EAST RUTHERFORD, N.J. -- New York Giants wide receiver Odell Beckham Jr. walked off the field and into the locker room before the final play of the first half in a 34-13 loss to the Philadelphia Eagles on Thursday night. He did not return to the sideline until after the opening kickoff of the second half.
The Giants and Beckham said he needed an IV for the second time in three games.
"I was cramping, so I was trying to get an IV," Beckham said. "The halftime break is really only five or 10 minutes. If I can use a couple of extra seconds to go and get an IV and come out, that's really all it was."
There were two seconds left in the first half and the Giants were trailing 24-6 when Beckham strutted into the tunnel. He didn't appear happy. The Giants ran one final play before halftime with their offense on the field.
Beckham was nowhere to be seen when Sterling Shepard caught a desperation 20-yard pass on the final play of the half. Two weeks ago, Beckham left early in a loss to the New Orleans Saints to get an IV. He returned in that game for the start of the second half.
"He had an IV. Just dehydrated again," coach Pat Shurmur said.
Asked if he could have stayed on the field, Shurmur said: "He went back to the locker room."
It all seems to be spiraling out of control once again for Beckham and the Giants, who at 1-5 own the worst record in the NFL.
ESPN confirmed a Fox Sports report Thursday that the team fined Beckham for comments he made in an interview last week with ESPN's Josina Anderson and Lil Wayne.
Shurmur wasn't happy that his star receiver spoke candidly about being unsure whether the Giants' offensive problems were related to quarterback Eli Manning and that he didn't feel as if the Giants were using him in a way that maximized his abilities.
Beckham later said that he didn't regret his comments, saying he felt his words helped the Giants "come together as a team" in last week's loss to the Carolina Panthers.
He had two catches on four targets for 12 yards in the first half Thursday night, as the Giants' offense was a discombobulated mess. Quarterback Eli Manning was 10-of-23 passing for 163 yards with an interception as the Giants managed only two field goals in the opening 30 minutes.
Manning was 1-of-10 on passes of three or more air yards in the first half, according to ESPN Stats & Information. He had at least five passes that came close to being intercepted before halftime.
The Giants were clearly frustrated, from their quarterback to their receivers to their coach. Manning at one point showed a rare display of emotion when he yelled at running back Wayne Gallman after a miscommunication between the two on a second-quarter play.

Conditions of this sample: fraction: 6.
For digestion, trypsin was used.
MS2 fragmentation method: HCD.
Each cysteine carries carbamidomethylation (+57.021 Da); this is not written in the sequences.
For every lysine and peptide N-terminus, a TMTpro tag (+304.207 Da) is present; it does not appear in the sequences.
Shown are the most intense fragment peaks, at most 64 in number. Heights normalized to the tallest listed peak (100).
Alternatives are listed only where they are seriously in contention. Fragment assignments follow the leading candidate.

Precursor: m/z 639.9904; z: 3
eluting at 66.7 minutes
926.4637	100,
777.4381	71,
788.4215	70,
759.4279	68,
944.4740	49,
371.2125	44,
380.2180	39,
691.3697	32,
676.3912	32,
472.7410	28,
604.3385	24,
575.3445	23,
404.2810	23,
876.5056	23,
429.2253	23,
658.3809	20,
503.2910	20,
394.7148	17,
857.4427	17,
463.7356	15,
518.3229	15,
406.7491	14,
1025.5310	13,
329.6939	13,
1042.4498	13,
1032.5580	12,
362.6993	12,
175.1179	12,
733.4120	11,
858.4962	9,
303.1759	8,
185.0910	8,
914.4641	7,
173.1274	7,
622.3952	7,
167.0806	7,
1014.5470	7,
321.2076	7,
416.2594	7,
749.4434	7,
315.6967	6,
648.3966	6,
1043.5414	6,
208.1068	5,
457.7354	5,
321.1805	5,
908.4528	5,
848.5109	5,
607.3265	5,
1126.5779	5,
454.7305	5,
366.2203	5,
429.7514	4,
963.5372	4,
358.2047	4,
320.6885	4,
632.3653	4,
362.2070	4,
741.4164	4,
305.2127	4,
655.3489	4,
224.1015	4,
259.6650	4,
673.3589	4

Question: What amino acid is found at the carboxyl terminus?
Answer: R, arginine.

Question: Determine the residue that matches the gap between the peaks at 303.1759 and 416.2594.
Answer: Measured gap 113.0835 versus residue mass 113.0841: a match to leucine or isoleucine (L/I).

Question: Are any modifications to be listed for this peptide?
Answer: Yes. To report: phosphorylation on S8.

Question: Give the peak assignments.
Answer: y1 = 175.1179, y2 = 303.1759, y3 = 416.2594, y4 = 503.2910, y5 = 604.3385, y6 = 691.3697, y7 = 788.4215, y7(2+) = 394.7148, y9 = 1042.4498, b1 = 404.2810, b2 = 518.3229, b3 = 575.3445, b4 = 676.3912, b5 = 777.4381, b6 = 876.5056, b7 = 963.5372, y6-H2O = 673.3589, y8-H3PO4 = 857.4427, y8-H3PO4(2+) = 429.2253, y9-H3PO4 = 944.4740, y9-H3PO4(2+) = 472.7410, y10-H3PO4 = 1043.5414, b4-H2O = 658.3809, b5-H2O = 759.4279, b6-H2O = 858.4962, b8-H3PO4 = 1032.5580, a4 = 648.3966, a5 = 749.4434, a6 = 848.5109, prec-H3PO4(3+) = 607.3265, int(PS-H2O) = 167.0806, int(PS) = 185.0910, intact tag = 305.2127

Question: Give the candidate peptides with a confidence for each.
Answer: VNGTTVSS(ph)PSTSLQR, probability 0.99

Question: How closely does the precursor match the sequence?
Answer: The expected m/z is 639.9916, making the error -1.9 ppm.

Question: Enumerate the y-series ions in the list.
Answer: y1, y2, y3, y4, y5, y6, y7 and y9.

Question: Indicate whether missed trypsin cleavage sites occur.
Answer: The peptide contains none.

Shurmur was even caught on camera in the second quarter appearing to say, "Throw the ball!" after Manning dumped a second-and-long pass to Cody Latimer in the flat. Manning then dumped a third-and-long pass well short of the first-down marker before the Giants punted.
The frustration spilled into the second half, when Beckham banged his head and threw light jabs at a fan on the sideline. He needed to be calmed by rookie running back Saquon Barkley, who had just run for a 50-yard touchdown to make it 31-13 in favor of the Eagles.
"I was trying to get myself going," Beckham said. "I feel like some of those plays right after I was getting myself going was some of my best stuff. I was trying to get myself fired up. I did that, and it helped me. There was a lot of things that had me fired up. Like I said, it helped me bring out the energy -- I don't know a way around it but to get myself going."
Barkley, who finished with 130 yards rushing and 99 receiving, was the Giants' lone positive from the disappointing effort. He had two 40-plus-yard runs and 229 total yards. The Giants had only two 40-plus-yard runs from 2015 to 2017.
Beckham had six catches on 10 targets for 44 yards.
There was optimism with the Giants' offense heading into Thursday night's game. It had scored 30 points for the first time since the final week of the 2015 season Sunday against the Panthers.
Beckham said earlier in the week that this was their opportunity to "reshape the season." No NFC East team is above .500.
But instead of reshaping it into a positive, it only got worse for the Giants.